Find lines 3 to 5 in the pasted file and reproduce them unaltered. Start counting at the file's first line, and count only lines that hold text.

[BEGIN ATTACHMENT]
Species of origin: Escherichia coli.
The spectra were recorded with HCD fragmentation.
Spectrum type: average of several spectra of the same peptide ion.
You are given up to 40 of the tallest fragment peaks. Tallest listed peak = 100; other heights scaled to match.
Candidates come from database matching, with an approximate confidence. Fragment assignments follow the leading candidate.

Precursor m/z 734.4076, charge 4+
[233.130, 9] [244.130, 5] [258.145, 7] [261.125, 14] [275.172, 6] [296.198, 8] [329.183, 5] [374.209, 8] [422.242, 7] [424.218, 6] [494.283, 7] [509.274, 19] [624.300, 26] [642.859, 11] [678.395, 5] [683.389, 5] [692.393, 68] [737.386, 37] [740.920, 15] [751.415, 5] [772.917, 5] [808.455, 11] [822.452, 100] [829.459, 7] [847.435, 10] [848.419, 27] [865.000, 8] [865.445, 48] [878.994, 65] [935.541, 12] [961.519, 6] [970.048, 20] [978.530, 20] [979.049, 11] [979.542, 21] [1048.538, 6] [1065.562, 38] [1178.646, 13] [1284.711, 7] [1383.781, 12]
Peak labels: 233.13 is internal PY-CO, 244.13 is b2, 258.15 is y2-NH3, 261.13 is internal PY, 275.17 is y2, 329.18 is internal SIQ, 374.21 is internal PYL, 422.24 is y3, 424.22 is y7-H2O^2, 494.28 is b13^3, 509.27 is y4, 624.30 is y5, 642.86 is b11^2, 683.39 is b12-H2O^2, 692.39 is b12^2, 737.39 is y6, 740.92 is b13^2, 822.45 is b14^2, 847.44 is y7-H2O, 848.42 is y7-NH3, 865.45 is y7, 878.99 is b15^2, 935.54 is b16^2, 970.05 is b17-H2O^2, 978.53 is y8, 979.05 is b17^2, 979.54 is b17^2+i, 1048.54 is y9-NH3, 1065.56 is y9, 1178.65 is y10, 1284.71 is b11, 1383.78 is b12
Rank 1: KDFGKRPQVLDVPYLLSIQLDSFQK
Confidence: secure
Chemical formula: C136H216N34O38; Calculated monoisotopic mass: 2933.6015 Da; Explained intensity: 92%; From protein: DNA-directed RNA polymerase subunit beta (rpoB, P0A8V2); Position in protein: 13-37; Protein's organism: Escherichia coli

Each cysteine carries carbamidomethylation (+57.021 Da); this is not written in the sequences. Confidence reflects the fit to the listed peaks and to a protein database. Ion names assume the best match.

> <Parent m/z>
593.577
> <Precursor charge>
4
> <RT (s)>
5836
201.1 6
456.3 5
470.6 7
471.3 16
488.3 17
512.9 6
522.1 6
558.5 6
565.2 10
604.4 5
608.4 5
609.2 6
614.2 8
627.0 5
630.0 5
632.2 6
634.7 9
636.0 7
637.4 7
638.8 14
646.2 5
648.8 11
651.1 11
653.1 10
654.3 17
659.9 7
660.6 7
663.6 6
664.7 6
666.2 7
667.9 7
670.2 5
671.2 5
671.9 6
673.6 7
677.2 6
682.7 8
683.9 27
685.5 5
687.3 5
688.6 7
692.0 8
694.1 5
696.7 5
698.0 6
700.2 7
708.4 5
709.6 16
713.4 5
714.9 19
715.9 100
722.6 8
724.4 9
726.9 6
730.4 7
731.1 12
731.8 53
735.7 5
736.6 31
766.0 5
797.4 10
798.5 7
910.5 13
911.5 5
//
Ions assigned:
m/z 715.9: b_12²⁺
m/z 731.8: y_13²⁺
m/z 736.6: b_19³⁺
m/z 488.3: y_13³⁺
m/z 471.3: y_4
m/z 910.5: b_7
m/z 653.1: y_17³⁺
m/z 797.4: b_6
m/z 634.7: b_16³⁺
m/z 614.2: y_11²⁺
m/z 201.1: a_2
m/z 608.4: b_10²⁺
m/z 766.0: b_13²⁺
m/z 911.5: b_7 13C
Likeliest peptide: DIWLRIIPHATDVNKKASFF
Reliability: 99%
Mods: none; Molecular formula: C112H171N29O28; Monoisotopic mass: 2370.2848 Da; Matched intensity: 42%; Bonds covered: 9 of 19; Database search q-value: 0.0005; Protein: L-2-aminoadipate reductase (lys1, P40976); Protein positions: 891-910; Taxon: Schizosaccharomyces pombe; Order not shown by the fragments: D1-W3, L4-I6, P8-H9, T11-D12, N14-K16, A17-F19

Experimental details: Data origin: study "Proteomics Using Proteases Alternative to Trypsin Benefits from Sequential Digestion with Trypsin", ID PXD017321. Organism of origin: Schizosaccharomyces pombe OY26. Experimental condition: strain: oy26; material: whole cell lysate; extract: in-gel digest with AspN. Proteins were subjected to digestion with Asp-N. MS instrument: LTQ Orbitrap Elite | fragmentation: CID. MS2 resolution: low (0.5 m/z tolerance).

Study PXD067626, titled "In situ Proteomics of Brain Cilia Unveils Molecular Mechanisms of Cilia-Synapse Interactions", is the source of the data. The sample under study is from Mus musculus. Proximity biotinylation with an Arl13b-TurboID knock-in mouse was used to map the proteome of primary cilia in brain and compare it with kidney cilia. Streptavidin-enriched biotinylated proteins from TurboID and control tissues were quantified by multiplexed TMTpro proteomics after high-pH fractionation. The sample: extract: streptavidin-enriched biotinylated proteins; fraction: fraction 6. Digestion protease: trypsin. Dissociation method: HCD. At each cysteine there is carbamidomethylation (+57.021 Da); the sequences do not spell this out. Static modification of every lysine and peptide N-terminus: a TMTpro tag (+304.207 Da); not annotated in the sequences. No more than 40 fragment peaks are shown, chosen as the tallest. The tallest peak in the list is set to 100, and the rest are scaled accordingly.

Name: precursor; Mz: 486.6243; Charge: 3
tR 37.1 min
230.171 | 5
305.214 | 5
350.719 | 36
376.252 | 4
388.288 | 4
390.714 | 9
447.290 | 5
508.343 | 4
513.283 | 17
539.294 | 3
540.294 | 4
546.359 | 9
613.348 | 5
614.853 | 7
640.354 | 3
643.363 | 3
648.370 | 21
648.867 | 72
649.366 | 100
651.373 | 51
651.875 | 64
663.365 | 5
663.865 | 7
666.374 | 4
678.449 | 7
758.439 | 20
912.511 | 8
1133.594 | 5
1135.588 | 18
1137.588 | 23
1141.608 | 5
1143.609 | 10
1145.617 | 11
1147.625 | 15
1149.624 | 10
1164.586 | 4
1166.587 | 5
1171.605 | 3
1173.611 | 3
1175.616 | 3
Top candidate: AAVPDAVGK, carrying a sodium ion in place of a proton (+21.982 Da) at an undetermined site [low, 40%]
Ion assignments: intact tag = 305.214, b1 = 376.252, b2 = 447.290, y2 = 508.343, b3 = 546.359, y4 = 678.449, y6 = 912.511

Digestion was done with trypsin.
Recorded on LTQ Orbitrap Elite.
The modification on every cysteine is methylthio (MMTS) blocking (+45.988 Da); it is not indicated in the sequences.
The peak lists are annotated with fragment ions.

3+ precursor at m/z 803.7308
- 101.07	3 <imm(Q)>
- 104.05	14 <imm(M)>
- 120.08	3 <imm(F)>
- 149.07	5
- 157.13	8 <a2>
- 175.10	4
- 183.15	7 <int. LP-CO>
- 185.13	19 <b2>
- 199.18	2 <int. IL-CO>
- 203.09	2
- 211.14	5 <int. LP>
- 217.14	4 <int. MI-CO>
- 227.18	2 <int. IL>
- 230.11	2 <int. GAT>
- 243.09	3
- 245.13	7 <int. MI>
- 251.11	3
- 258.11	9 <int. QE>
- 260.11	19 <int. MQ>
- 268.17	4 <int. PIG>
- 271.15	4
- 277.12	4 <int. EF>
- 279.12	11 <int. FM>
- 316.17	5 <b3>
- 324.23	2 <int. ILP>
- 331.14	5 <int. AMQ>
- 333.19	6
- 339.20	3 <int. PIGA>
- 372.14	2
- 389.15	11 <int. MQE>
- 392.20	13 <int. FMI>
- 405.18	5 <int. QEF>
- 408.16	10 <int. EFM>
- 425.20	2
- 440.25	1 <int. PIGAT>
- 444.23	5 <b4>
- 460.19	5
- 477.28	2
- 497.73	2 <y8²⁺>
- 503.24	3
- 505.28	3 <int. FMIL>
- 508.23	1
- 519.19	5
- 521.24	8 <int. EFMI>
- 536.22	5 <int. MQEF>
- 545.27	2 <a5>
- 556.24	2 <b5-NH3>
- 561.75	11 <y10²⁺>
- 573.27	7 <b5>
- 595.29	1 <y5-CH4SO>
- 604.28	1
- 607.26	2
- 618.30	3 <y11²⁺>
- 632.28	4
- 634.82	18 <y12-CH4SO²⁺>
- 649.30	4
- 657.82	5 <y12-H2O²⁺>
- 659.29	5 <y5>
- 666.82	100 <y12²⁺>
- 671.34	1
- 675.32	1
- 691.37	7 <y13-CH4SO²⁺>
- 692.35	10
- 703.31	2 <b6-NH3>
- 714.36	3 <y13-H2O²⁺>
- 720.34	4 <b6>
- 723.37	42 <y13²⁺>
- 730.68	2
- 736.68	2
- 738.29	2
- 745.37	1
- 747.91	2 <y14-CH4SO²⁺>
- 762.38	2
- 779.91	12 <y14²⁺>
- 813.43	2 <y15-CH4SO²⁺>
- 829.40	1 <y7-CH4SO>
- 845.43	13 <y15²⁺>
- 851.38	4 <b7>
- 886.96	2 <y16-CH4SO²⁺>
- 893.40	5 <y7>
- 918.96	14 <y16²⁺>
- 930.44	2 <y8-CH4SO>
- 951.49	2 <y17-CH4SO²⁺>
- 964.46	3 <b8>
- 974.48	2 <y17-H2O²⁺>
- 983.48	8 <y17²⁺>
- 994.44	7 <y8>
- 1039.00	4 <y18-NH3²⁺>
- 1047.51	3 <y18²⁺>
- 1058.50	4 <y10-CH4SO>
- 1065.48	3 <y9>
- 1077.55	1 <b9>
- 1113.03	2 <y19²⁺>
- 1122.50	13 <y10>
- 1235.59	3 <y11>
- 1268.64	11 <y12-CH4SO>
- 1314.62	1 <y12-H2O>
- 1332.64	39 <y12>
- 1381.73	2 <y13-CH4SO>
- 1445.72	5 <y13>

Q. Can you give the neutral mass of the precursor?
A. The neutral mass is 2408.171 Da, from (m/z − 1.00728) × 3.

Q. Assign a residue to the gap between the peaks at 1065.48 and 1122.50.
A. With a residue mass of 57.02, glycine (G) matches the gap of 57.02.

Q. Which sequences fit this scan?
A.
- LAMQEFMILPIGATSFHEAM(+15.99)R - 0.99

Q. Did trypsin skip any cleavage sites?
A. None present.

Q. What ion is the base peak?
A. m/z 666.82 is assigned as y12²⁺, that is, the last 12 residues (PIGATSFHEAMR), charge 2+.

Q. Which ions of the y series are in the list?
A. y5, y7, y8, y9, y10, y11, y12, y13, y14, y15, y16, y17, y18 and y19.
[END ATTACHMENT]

Spectrum type: average of several spectra of the same peptide ion.
You are given up to 40 of the tallest fragment peaks. Tallest listed peak = 100; other heights scaled to match.
Candidates come from database matching, with an approximate confidence. Fragment assignments follow the leading candidate.